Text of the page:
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‘what they were doing wrong and how they should do it better’

In a recent article for Frieze, Tom Jeffreys points out a common contention within art/science collaborations:
‘Artists must be perpetually vigilant to avoid simply representing or illustrating scientific research or having their work instrumentalized in the name of public engagement.’ 
Having been disappointed with many ‘art and science’ exhibitions where the former is stripped back to an illustration of the latter, I recognise where Jeffreys is coming from, even if the idea of exercising ‘perpetual vigilance’ over my work sounds a little apocalyptic—as if, unless I am constantly on my toes I will find I have accidentally produced a series of petri dish embroideries meant to convey salmonella colony growth to schoolchildren (not that that would necessarily be a bad thing).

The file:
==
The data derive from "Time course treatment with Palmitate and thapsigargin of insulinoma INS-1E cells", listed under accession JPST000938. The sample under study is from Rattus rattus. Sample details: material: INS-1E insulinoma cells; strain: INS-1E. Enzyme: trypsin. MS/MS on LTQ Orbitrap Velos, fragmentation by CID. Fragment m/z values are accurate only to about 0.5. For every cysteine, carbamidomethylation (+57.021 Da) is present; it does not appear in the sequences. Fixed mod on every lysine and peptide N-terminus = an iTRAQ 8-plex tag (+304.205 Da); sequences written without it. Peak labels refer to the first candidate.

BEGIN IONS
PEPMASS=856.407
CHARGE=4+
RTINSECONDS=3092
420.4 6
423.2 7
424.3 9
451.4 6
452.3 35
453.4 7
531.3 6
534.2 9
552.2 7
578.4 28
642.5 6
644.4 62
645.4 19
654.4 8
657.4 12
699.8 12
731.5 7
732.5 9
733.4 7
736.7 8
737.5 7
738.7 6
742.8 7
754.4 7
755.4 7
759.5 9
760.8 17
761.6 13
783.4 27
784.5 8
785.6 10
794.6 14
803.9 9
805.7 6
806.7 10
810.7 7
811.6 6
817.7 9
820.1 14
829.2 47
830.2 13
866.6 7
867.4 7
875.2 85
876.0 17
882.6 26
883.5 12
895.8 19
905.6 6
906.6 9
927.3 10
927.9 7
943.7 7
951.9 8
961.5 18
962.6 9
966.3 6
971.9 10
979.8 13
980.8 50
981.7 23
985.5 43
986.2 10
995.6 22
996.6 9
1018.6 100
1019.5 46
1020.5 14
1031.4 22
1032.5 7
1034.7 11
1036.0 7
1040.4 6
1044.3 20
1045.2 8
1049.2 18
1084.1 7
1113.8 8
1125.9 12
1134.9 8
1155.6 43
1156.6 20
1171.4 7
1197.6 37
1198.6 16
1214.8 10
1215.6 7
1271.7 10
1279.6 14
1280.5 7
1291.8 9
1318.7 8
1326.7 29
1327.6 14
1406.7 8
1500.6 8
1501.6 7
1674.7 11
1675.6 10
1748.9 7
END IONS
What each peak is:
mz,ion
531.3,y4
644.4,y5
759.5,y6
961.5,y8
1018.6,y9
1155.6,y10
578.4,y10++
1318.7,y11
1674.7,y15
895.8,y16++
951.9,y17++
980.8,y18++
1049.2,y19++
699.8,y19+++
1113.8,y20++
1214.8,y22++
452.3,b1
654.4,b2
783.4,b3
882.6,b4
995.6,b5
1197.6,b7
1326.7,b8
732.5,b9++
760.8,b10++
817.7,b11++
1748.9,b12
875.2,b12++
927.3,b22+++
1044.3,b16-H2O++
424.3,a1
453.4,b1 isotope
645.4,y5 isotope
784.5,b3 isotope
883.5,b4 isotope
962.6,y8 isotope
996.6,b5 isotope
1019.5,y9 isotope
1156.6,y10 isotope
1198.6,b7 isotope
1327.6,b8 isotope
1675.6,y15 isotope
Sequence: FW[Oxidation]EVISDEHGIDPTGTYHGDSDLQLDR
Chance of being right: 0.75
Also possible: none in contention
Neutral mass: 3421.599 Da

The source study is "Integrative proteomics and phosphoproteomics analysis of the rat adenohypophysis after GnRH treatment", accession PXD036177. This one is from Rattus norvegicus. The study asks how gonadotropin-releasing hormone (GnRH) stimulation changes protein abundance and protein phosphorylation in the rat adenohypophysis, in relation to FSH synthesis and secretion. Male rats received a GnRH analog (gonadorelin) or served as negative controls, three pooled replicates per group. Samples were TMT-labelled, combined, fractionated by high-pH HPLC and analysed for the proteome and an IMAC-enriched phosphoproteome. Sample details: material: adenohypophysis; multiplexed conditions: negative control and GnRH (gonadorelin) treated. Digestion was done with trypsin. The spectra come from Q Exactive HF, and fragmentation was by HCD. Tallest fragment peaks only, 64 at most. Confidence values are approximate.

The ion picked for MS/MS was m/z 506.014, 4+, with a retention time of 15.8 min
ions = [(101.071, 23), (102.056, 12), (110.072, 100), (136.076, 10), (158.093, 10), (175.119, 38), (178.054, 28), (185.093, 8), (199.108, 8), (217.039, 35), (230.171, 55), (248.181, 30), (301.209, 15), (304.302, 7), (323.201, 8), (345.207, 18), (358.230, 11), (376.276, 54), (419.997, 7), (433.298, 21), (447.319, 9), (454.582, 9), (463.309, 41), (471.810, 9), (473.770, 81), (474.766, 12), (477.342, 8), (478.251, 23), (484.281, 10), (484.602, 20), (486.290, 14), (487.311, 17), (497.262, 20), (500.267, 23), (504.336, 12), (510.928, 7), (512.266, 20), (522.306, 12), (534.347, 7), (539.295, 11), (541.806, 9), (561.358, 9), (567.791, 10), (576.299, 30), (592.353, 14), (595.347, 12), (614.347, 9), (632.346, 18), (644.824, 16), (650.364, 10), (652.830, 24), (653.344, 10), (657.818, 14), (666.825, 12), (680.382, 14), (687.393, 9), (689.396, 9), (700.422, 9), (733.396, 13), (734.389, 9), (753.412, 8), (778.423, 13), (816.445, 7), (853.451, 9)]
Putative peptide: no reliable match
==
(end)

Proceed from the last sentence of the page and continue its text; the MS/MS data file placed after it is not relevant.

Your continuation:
The article goes on to quote artist Ionat Zurr, on what the artist should be doing with science in place of illustrating it:
‘the role of the artist is to be somewhat critical, to ask: "How do those things happen…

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